From the viewpoint of the hardheaded pragmatists in the military, the main selling point of 4GW thinking is that it is more efficient, less wasteful of society's resources, and more effective in fighting present conflicts. But that is precisely the problem with the subject of 4GW -- it is an attempt to find better ways to fight future wars. Listening to the advocates of it, you sense a kind of re-romanticizing of war in the context of high technology and information management. 4GW ascribes to the modern insurgent a Steven Segal lethality -- more mental than physical, more spiritual than mental -- which can only be countered by equally dedicated, enlightened, highly-trained and motivated special ops forces. Behind them, you can almost feel the nerds, staring at their computer screens, tracking down terrorists in their caves!
The ugliness and bizarre qualities of this new approach to warfare are well displayed in the Quadrennial Defense Review (QDR), published earlier this year by the Pentagon. To face the new threat of "global terror," the QDR puts great emphasis on high technology, remote surveillance, intelligence, mobility, secrecy, and propaganda. It posits a fantasy world in which military commanders know everything about the enemy -- the landscape in which he operates, the cultural context, his psychology and menu of tactics. It is a Faustian fantasy of power through knowledge, which defies the basic human truth that you can only know something by living it.
In actuality, the Quadrennial Defense Review is a mixed document, containing a little of the new and a lot of the old. It still includes the totally unnecessary Star Wars program; the full, useless nuclear arsenal; the same old emphasis on countering emerging state powers with military force; the same two-ocean navy, etc. A bridge between old and new may be seen in esoteric hybrids such as unmanned aerial and aquatic vehicles, robot soldiers, space-based weapons and monitoring, and other science fiction gadgetries that pit the full force of industrial technology against the wily guerilla sneaking through the desert at night.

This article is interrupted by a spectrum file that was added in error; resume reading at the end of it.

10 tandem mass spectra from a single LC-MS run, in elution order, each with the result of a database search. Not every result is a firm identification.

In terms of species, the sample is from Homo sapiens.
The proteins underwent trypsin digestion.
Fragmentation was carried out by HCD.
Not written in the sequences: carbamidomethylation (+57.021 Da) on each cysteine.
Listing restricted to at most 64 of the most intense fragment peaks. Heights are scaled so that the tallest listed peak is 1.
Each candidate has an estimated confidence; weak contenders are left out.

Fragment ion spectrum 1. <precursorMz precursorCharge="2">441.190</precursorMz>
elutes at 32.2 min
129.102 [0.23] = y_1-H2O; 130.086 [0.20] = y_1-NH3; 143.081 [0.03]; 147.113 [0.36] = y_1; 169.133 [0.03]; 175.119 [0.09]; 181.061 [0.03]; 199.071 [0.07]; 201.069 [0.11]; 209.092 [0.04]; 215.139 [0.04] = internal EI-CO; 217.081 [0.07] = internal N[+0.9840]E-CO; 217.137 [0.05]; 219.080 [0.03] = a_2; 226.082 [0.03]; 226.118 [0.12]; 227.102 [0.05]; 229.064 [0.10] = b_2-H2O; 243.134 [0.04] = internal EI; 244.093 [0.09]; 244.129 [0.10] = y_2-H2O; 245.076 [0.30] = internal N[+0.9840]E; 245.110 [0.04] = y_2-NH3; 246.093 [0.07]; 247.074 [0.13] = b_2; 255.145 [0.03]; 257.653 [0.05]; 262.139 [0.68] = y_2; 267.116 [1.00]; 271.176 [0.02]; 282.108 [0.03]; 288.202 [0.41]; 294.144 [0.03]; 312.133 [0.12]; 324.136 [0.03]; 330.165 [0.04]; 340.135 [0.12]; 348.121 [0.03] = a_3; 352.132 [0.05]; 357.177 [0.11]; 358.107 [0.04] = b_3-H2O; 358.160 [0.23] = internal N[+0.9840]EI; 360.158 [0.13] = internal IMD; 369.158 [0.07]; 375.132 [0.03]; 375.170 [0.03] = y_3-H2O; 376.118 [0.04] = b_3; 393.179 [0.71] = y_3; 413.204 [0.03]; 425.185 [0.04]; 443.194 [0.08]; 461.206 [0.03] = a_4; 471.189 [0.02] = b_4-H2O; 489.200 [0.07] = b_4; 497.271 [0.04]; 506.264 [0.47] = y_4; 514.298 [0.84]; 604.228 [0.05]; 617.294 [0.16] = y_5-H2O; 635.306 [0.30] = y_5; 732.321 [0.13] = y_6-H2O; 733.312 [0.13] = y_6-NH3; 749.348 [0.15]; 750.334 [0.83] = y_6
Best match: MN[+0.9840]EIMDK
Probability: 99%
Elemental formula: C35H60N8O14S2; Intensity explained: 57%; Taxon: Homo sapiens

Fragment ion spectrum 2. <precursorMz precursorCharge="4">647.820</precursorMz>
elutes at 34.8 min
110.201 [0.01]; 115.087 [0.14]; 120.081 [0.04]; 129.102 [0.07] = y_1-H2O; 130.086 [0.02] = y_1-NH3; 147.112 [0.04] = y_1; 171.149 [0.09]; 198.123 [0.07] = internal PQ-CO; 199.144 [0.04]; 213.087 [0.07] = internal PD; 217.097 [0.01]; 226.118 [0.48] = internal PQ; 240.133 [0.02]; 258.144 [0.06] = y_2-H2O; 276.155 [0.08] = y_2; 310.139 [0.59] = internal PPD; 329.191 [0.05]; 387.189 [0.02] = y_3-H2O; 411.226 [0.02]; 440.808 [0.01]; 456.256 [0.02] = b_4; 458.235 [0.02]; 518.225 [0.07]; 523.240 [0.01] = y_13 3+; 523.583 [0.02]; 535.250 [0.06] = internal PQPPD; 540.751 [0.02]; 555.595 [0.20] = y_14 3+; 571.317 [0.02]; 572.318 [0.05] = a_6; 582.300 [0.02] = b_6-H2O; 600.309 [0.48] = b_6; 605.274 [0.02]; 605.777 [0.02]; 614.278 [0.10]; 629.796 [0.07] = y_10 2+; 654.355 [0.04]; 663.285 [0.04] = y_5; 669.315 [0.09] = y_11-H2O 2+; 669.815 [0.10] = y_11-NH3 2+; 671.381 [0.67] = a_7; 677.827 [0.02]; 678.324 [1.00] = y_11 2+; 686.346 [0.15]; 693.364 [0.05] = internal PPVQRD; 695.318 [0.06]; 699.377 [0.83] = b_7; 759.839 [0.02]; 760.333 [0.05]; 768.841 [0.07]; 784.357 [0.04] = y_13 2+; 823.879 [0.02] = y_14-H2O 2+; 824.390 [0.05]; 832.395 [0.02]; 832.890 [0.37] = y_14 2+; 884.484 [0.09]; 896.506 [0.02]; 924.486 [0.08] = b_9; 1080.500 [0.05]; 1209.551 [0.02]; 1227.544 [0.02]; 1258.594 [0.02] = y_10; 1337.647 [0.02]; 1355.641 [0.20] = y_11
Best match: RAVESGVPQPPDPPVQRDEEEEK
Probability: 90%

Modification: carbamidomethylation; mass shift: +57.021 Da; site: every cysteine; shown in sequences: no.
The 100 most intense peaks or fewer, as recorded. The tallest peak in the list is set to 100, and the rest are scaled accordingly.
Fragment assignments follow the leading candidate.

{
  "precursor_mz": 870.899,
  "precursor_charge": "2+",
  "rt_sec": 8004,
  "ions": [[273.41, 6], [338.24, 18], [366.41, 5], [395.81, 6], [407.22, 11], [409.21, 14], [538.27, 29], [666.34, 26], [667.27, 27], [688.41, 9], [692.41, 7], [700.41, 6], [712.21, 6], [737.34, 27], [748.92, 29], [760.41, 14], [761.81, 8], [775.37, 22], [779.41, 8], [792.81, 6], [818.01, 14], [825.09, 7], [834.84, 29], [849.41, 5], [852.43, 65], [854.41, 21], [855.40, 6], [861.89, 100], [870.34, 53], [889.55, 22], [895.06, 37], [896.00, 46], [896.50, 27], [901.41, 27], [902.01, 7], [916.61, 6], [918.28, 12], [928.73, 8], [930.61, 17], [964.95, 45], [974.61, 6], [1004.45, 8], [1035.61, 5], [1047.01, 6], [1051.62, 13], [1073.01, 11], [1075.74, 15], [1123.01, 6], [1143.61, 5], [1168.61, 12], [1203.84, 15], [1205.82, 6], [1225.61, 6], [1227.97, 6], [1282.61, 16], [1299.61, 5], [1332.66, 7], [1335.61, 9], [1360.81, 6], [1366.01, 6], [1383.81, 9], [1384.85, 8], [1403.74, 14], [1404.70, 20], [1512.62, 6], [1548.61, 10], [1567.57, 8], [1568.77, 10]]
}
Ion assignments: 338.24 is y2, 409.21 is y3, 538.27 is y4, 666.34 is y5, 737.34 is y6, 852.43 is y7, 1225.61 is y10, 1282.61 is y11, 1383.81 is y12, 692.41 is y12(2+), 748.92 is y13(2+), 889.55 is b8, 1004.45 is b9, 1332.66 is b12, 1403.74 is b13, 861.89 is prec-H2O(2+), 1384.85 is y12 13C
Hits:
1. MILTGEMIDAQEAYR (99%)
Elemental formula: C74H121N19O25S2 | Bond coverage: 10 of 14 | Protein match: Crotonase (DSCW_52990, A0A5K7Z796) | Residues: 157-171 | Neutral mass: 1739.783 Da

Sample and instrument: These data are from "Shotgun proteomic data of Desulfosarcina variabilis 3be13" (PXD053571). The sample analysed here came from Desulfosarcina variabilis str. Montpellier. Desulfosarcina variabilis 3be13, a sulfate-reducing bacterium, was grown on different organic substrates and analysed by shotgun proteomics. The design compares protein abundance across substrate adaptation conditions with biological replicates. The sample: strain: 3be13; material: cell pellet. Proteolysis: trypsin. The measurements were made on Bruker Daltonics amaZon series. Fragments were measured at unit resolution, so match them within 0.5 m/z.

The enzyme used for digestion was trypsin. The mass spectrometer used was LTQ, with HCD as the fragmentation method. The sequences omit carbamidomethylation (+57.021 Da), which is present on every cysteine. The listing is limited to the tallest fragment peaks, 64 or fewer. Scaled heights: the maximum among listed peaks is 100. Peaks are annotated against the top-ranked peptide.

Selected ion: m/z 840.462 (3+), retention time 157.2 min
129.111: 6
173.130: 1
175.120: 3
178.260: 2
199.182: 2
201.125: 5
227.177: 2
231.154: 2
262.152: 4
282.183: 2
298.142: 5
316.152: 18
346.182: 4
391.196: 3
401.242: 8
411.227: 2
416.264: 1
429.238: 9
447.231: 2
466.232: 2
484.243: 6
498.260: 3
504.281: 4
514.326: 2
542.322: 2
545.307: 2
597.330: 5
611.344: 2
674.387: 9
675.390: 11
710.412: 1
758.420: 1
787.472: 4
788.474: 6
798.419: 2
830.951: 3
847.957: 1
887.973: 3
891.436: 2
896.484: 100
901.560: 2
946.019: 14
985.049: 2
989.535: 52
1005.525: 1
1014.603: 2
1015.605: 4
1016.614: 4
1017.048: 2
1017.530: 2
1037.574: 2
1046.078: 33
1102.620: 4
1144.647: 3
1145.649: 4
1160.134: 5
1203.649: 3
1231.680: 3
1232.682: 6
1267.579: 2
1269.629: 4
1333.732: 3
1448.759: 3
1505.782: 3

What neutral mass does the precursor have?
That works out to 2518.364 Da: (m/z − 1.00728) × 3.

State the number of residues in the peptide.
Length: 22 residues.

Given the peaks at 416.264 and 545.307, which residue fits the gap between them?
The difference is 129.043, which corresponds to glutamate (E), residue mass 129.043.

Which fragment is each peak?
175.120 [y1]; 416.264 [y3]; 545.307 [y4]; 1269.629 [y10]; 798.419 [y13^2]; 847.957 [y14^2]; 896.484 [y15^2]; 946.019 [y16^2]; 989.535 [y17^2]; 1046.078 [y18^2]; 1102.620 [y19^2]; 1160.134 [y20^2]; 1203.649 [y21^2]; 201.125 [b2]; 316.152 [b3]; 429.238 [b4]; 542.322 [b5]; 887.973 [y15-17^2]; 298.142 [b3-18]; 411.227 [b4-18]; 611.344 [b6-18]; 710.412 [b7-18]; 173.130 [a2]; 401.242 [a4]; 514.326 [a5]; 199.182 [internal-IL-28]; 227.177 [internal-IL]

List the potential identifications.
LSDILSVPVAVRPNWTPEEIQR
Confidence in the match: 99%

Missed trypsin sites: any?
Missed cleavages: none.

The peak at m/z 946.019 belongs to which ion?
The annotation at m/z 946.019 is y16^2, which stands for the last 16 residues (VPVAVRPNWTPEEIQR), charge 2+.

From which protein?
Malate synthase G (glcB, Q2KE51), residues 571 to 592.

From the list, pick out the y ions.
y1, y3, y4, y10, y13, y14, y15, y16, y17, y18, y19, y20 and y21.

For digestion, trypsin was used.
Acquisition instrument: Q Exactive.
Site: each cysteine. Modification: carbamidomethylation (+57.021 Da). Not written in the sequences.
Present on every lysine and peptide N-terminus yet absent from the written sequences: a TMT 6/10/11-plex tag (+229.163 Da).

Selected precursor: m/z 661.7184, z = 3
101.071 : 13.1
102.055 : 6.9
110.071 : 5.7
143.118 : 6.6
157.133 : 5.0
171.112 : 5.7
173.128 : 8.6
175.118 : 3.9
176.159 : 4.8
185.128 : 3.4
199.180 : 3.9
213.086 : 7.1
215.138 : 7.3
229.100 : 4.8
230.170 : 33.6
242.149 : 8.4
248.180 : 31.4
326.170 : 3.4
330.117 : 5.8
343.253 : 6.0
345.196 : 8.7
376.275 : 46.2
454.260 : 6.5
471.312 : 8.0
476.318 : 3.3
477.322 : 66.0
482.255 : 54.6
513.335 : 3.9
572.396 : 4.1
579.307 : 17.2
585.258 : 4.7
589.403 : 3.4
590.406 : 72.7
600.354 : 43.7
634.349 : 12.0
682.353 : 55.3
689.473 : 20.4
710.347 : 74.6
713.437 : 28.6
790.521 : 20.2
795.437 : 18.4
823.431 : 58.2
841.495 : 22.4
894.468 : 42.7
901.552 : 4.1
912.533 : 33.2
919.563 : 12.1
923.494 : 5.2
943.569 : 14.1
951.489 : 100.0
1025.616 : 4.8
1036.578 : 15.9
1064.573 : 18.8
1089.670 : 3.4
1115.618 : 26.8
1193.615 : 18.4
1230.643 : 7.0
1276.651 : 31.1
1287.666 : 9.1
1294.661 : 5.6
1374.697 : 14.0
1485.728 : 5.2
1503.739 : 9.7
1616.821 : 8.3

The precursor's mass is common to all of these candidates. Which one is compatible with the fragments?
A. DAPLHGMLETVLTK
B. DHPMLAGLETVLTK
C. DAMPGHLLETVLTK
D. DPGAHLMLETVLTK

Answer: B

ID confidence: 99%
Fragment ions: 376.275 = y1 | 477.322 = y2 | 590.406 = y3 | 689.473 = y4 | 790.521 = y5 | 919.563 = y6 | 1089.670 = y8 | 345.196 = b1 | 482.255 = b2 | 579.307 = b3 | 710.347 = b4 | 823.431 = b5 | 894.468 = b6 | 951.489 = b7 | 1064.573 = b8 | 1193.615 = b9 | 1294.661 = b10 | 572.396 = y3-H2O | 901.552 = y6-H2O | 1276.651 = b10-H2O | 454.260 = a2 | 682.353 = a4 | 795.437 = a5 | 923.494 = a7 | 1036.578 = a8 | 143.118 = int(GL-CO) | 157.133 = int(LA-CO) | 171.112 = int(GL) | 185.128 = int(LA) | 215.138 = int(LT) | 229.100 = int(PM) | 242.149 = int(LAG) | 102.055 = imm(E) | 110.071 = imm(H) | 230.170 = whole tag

4GW, as a shift in US war-fighting doctrine, offers the alternative to Shock and Awe of Craft and Subtlety. It is basically a revival of CIA-type covert operations on a larger scale. As such, it promises a qualitative improvement, a more realistic assessment of the enemy, and a lower level of violence -- but it is still war, still the application of force to resist social change. The ultimate goal of the Quadrennial Defense Review is to have skilled, undercover operatives in every country of the world where the US Empire encounters resistance, to disrupt it before it has a chance to form. This means not just military resistance, but economic, political, and social resistance, too -- women demanding clean water, farmers sitting down in front of bulldozers to protect their land, newspapers publishing articles critical of the government. The attempt to suppress all of this would be a police state on a global scale, and like all such programs of coercion and control, there is no inherent reason why it wouldn't be applied to the domestic population as well.
4GW points to a world in which central authority is breaking down and mega-states or organizations attempt to impose their will on stateless enemies, micro-states and other vehicles of resistance. As such, it is definitely relevant to the vision of writers like Negri and Hardt. But beware of the glitter of 4th or 5th Generation Warfare as imagined by the US military. It's highly aggressive, highly intrusive, highly lethal, and based on the dubious proposition that Resistance, the tattered but constantly re-invigorated impulse to be free, can be contained. It would be better simply to have a humbler foreign policy, limited to our actual, domestic social interest, and defend them in the old-fashioned way.
2. Transformation of War (1991) and The Sword and the Olive: A Critical History of the Israel Defense Force (2002). The latter is a key work for anyone interested in the military's role in the transformation of Israel from battered child to psychotic parent. (back)